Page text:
Beekeeping Basics Equipment Links Pests and Disease Swarms & Bee Catching

Learn to Keep Bees 2023

Two of EDBA’s senior beekeepers are once again looking to help train new beekeepers in 2023.

The course offered by Malcolm and Craig is not part of EDBA but with their mentorship program and years of experience, there is no better course in all of Alberta. We can’t recommend it enough! They will be running beginner beekeeper courses for the 8th year in NE and NW Edmonton.

The complete course costs $140 and will be given on 5 different occasions in 2023. You only need to attend one day. The dates are:

  • January 21, Saturday,  8:30am to 3:00pm
  • February 18, Saturday,  8:30am to 3:00pm
  • March 25, Saturday,  8:30am to 3:00pm
  • April 22, Saurday, 8:30am to 3:00pm
  • May 13, Saturday, 8:30am to 3:00pm

Graduates of the course can take part in the optional free mentoring sessions on most weeks from late May to early August. You can register for the course at

Topics covered include:

  1. Urban beekeeping regulations
  2. Location choices and Equipment
  3. Installing bees and queens
  4. What to check inside of a hive
  5. Swarm prevention/creating extra queens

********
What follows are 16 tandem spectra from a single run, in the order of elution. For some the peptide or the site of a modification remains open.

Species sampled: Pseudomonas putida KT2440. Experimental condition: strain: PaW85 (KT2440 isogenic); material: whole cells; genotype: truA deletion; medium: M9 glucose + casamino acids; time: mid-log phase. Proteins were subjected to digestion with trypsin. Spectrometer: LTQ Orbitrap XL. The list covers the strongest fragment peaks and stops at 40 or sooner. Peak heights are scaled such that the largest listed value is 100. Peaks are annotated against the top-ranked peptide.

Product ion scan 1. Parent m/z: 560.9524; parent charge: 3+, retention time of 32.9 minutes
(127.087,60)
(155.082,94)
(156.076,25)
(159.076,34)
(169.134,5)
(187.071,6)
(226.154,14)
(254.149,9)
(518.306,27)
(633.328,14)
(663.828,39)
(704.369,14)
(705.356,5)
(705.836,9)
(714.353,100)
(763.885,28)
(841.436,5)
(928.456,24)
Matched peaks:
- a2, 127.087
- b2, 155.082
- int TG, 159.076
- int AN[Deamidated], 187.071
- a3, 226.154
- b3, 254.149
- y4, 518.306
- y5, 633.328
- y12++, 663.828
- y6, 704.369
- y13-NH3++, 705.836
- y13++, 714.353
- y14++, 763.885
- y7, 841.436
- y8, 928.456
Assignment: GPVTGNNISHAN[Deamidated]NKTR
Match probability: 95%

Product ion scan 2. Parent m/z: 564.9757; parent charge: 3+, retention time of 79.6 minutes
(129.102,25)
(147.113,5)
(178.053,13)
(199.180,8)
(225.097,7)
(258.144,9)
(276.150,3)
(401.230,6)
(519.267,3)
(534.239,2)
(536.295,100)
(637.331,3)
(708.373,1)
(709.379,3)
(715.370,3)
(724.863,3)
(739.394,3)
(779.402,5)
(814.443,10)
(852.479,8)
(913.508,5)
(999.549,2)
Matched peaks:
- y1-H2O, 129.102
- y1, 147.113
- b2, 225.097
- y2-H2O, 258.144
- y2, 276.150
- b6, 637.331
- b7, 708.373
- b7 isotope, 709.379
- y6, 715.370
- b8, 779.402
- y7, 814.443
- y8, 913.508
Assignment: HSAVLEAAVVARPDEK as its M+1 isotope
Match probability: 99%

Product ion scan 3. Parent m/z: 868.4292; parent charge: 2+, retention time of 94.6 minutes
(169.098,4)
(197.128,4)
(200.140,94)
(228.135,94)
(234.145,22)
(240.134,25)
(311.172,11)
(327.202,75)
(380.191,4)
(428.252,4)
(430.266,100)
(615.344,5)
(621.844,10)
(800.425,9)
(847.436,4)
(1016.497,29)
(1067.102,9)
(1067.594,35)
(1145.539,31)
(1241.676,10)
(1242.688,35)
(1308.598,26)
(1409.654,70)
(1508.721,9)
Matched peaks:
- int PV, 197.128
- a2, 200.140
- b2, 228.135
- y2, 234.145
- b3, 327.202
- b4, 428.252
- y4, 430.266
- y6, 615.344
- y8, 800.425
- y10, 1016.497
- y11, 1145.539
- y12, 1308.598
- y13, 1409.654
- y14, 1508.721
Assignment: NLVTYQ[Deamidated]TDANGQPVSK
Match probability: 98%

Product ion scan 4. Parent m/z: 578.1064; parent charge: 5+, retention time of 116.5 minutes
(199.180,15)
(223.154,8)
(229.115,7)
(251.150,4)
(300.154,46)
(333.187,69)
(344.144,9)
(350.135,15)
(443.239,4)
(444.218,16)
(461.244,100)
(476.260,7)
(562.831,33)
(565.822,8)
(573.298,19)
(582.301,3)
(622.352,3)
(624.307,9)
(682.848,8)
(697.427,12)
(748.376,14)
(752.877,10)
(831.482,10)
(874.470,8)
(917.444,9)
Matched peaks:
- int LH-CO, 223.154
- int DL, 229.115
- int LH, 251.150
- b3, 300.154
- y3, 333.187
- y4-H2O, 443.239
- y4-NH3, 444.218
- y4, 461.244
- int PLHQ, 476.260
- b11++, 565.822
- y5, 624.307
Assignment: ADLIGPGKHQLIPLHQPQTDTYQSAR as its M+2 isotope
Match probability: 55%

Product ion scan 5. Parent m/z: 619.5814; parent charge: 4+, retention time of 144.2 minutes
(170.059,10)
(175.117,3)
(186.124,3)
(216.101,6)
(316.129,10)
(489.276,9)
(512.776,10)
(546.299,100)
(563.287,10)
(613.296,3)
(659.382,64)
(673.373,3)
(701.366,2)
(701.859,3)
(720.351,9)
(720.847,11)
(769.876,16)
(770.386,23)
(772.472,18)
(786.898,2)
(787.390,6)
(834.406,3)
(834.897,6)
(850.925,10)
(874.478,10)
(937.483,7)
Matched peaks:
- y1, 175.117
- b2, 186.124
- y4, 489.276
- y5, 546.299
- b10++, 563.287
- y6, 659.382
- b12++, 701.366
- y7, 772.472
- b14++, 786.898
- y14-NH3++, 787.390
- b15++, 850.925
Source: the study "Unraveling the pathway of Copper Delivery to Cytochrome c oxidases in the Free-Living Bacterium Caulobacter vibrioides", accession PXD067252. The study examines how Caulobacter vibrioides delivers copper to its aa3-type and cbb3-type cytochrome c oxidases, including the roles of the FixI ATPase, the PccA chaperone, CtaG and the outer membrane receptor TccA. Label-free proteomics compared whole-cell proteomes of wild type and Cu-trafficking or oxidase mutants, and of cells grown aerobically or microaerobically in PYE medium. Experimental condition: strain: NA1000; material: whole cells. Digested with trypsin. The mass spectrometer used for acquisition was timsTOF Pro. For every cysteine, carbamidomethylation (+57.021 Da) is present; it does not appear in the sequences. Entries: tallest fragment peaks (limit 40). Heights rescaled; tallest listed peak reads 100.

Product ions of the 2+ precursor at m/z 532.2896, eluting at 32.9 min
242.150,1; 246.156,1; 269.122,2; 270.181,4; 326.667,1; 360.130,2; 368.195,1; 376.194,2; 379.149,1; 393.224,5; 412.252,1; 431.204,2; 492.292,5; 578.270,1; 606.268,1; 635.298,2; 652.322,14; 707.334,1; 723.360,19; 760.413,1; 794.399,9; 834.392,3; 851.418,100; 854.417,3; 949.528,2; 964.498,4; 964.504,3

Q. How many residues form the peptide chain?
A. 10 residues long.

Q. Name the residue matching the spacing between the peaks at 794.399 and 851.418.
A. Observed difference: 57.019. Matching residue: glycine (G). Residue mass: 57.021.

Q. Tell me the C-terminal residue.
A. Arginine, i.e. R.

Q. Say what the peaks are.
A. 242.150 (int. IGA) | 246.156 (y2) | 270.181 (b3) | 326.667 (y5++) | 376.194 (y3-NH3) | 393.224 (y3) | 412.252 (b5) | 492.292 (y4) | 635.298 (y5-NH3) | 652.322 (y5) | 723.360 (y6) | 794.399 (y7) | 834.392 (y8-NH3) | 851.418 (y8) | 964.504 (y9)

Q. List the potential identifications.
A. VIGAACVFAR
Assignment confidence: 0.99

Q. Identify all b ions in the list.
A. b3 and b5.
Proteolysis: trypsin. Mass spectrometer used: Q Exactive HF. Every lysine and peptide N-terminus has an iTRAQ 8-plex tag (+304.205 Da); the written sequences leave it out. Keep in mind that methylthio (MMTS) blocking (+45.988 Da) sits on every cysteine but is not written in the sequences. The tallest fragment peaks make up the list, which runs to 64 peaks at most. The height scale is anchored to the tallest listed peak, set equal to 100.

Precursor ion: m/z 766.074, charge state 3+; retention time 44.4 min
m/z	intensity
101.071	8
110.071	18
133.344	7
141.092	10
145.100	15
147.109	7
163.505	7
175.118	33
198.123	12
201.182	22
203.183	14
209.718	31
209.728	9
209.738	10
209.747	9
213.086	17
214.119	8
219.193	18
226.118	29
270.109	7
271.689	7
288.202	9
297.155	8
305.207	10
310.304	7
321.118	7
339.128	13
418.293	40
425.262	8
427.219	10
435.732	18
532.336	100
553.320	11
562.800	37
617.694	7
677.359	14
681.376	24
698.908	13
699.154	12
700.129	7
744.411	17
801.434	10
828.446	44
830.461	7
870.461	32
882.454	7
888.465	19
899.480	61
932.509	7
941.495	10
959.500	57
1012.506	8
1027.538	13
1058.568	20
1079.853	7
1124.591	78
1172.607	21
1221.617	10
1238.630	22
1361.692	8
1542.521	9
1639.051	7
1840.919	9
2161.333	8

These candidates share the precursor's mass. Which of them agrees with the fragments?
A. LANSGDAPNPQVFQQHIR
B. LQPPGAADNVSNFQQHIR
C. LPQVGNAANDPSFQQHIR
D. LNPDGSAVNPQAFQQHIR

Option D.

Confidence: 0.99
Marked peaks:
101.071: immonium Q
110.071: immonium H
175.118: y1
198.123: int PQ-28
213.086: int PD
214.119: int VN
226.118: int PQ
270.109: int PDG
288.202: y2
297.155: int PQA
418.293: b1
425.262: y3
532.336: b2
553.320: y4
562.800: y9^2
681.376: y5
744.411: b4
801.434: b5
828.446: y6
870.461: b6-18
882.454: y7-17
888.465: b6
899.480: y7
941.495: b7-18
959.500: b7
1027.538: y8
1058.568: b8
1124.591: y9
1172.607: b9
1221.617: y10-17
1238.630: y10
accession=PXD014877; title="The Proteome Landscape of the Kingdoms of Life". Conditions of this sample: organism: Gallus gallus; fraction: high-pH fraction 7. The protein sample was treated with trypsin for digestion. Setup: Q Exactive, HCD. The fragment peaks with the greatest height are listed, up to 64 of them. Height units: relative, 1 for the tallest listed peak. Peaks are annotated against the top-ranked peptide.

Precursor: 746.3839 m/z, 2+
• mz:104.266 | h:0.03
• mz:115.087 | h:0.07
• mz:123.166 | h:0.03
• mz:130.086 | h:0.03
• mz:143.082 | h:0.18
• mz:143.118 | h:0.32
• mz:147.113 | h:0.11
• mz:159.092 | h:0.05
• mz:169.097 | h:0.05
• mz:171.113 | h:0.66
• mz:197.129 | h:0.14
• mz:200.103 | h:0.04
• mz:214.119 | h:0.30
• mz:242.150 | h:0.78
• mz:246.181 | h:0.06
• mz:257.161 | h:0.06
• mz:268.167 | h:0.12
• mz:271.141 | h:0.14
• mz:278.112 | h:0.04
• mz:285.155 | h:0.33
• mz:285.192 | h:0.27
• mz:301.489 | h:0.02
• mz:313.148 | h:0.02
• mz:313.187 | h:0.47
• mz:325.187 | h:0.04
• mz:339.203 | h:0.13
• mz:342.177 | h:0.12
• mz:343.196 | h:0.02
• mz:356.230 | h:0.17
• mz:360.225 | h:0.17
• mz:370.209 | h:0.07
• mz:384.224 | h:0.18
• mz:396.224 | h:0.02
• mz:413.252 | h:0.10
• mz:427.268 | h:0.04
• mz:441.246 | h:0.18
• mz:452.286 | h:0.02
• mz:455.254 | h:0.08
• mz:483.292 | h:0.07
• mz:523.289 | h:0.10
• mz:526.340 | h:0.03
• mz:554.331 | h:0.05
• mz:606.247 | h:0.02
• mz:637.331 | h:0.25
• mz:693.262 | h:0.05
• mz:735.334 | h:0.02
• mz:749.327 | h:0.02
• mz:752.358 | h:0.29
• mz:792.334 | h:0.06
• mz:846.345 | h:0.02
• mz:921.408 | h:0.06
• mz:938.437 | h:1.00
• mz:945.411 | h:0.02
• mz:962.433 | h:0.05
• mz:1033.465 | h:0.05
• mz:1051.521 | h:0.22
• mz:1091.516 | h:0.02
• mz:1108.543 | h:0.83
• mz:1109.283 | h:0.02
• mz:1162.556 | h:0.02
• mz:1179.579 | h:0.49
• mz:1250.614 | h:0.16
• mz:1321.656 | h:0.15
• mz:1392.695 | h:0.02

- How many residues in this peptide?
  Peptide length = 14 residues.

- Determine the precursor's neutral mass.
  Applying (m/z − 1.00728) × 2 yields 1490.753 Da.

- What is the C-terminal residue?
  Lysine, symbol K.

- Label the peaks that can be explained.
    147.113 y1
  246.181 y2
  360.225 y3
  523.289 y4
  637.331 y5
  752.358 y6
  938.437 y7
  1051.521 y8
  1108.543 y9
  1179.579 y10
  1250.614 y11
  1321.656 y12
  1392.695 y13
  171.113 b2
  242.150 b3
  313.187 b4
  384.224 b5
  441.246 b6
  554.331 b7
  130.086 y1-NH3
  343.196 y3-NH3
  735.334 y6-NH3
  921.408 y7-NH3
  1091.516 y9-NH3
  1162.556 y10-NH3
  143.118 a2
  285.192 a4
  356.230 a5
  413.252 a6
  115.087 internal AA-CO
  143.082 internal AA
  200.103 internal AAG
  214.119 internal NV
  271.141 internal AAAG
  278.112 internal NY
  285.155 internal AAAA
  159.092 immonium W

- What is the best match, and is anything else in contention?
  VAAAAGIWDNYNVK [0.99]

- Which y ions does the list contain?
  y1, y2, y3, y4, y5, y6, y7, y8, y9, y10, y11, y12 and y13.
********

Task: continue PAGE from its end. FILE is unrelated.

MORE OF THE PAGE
6. Basic Bee Biology
  7. Mentoring opportunities
  8. Wintering and Treatments
  9. 12 pages of information is provided to go along with slides (powerpoint) presented in class.

 You can register for the course at

Along with an EDBA membership, you are sure to learn enough to be a very responsible beekeeper and attending the mentoring sessions will give you the confidence needed.

Equipment Modifications & Building Bee Hives

Plants as a hive roof?

How about a roof for your bee hive with plants on it?  This sounds like an interesting idea.  What do you think?  Just one more thing to take care of?

Plants on the roof of your hive!
Plants on the roof of your hive!


Equipment Honey Meetings Members Only Modifications & Building Bee Hives

June Meeting Notes

The June 23rd, 2016 EDBA meeting was held at the SE Seniors Centre 9350 82 St.